So as I drive home, I will endeavor to keep my eyeballs straight and not to tire myself out with all of this seeing and looking but that’s truly how I memorize plants and I put a lot of energy into it. Today’s Halloween though, and it’s the day I head north again, so wish me luck as I enter back into the sphere of plant life I am familiar with already. I have a lifetime to learn about Californian plants and I will just have to accept that it will take that long to learn them.
Quarryhill Botanical Garden was the first stop on our California trek. Located in Glen Ellen (CA) it is one of the pre-eminent Asian botanical gardens in the United States. If you have not heard of it, be sure to check out the link above. I would have written more, but this trip is keeping me very busy.
Enjoy the images below and I am so sorry there are not more at this time. We were talking a lot to a friend of my husband’s about all kinds of wine vine, plant, and horticultural topics so my mind was happily swimming in the mire of words when I should have been snapping pictures.
We left for Seattle later today than expected for our annual pilgrimage north for the Northwest Flower and Garden Show. Though possible snow is forecast for later in the week, there is no way I was going to miss this last big outing with my husband before he leaves for his vineyard work in California.
As always, the pollarded trees and the architecture at one of the largest paper pulp companies in the world did not disappoint. This is where your visit begins.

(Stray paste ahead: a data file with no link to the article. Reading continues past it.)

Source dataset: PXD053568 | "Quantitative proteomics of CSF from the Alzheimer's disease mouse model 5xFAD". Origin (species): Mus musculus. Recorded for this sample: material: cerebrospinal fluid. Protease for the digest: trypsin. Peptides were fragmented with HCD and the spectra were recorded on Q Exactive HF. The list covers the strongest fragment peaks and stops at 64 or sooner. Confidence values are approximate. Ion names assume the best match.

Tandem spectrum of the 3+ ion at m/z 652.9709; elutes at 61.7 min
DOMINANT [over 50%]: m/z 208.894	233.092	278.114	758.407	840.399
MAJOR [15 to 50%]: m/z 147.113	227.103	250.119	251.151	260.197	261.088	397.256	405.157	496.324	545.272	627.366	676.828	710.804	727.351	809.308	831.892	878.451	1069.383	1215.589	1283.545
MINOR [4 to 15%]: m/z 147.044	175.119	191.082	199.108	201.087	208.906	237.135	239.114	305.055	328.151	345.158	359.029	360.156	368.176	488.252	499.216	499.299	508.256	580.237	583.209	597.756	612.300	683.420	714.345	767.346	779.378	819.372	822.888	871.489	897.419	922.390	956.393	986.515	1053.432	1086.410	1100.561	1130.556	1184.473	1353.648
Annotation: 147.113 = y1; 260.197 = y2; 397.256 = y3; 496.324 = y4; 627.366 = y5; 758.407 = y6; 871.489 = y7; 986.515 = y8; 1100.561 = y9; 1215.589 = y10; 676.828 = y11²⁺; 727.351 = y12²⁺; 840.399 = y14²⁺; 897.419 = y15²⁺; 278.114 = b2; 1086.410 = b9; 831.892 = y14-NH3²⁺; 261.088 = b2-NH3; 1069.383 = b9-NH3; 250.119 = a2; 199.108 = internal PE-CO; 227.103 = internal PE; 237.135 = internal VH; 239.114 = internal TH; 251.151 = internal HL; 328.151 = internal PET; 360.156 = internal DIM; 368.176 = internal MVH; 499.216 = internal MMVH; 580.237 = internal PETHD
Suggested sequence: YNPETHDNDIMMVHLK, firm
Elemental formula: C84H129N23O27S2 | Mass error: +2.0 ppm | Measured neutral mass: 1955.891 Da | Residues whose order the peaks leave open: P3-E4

|Weyerhaeuser Corporate Offices, Federal Way (WA)|
At the entrance is this Rhododendron sinogrande. I broke down and bought one because I have wanted one for so long. They have very large leaves and grow well in our climate.
Once in the garden we found these huge Magnolia leaves all over. There is something sometimes so Jurassic about this place. When I say that I like Dr Seussian designs, this is what I mean. I love that awkward unreal feeling of holding a leaf like this in my hand!
|No. I did not draw on my finger. I have a tattoo for a wedding ring.|
The irony of this scene is not lost to anyone familiar with the timber industry. This is part of the garden and it has been planted. As a child I played in a huge mass of roots similar to these and I find this scene very homey in a way.
|Adiantum venustum en masse.|
I only made it as far as the hothouse at the Pacific Rim Bonsai collection but I was not disappointed.
More from the show tomorrow!